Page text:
A lot of different cultures claim to have the monopoly on feeling guilt; I've personally been to dinner parties where Jewish and Catholic guests argued for hours about their religion's supreme handle on the emotion. But when it comes to understanding why we feel guilt, things get more complicated. Guilt, it turns out, is a complicated emotion with intriguing ramifications for how we interact with others and interpret moral codes — and that's led to several competing ideas about why it has developed and what purpose it really serves in human psychology.
When it comes to defining guilt, it needs to be disentangled from another similar emotional experience: shame. According to a 2014 review of neurobiology in the brain, the common way of distinguishing these two emotions is through their social ties: "While the feeling of shame implicates the presence of other people, guilt can arise and persist without others." Guilt, in other words, can be a private emotion about transgressing or doing something wrong, while shame is about our concern at the opinions and disapproval of others when we've done something wrong.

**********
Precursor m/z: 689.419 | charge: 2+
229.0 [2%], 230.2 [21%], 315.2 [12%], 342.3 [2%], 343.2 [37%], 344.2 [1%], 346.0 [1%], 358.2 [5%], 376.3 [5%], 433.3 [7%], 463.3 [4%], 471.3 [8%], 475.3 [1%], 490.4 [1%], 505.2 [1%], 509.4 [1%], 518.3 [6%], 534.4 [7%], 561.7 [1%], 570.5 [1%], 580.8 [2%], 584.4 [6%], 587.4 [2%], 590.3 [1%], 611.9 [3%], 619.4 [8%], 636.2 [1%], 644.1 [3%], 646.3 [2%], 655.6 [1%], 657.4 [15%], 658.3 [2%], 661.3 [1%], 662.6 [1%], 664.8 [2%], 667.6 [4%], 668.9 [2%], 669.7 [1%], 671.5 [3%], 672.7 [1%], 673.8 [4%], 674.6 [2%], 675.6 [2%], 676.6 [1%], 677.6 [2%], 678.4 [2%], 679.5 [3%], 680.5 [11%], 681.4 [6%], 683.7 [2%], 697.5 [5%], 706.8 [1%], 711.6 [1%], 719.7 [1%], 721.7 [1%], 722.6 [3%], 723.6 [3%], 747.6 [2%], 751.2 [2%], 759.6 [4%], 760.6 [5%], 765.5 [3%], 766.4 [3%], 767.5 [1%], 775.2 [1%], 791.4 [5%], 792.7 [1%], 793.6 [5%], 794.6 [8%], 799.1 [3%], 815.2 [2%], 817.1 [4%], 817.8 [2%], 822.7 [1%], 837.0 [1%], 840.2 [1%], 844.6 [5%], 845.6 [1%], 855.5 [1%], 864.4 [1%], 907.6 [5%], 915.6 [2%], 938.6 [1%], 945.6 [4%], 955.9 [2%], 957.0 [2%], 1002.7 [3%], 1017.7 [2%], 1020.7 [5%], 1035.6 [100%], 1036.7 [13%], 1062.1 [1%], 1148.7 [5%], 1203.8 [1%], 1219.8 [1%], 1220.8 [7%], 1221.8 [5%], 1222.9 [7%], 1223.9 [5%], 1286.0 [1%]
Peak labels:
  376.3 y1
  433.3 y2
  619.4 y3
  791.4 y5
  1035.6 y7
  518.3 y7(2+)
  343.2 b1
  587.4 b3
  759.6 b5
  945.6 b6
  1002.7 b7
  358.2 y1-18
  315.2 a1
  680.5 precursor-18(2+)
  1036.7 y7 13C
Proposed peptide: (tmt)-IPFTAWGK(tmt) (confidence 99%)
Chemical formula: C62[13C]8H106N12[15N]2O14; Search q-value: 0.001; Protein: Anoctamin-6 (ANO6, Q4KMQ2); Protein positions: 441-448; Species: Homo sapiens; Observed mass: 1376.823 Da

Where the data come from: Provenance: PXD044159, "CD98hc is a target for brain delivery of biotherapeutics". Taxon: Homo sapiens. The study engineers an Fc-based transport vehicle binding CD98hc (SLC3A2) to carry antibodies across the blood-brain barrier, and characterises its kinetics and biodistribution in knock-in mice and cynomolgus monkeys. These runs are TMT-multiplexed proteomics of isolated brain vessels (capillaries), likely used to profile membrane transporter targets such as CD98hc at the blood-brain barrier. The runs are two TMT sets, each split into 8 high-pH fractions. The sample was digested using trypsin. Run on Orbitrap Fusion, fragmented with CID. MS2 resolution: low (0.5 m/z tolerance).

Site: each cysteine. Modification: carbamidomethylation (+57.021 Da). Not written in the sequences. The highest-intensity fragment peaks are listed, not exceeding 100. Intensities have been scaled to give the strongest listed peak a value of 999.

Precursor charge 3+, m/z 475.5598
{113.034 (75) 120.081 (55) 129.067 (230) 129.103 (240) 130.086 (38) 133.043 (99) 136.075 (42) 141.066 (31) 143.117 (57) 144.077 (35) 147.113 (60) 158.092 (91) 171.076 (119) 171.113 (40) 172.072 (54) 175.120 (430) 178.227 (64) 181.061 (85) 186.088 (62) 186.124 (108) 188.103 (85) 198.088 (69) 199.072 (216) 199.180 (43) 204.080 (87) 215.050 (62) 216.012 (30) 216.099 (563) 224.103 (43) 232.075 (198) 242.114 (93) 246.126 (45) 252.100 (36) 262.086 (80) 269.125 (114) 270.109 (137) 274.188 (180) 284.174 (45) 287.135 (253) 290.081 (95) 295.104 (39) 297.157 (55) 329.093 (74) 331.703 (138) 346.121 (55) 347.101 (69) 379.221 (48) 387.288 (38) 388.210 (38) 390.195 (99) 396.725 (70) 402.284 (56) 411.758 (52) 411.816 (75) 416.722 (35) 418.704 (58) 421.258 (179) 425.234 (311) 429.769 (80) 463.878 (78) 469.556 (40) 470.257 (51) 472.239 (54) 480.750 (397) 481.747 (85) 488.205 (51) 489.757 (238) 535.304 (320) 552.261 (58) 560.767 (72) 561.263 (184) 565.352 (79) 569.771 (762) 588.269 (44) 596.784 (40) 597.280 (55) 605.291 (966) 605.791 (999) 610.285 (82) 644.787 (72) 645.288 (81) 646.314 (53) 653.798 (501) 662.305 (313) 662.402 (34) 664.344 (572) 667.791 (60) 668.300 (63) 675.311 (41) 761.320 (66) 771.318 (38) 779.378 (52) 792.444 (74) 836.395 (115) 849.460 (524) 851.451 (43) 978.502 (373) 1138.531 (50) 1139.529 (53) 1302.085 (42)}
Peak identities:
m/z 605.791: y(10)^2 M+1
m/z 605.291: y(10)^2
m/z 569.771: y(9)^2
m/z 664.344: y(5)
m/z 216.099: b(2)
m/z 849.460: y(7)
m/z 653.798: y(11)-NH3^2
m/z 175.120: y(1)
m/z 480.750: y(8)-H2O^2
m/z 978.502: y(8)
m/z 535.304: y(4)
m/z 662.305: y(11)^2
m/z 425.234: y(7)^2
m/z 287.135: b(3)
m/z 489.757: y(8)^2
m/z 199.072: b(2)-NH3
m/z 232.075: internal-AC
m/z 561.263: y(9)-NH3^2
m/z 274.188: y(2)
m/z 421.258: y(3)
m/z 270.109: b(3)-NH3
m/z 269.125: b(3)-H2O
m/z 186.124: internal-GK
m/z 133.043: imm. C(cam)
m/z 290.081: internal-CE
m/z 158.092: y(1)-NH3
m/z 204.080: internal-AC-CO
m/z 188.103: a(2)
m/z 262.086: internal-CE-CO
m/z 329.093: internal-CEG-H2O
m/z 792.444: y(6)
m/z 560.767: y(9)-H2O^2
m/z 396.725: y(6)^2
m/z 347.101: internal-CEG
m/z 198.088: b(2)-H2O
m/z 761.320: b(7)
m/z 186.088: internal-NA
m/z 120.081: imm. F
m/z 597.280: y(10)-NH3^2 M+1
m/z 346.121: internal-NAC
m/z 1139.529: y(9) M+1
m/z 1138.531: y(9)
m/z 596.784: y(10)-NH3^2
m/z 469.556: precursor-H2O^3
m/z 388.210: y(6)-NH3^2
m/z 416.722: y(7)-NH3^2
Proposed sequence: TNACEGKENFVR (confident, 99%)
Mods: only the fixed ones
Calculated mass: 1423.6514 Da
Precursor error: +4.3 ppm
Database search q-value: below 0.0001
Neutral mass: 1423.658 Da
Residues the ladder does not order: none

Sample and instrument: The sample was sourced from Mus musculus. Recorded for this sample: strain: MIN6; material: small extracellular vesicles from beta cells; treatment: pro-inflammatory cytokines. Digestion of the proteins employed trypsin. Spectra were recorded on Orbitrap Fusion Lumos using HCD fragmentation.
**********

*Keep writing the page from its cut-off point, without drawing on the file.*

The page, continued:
Guilt is also a hugely powerful emotion, one that we actually feel physically; Princeton scientists found in 2013 that we do genuinely feel "heavy" with the weight of our deeds when we're experiencing guilt.
So why on earth does guilt exist (beyond giving our parents an emotional superpower that helps them manipulate us into coming home for Thanksgiving)? Researchers have some ideas.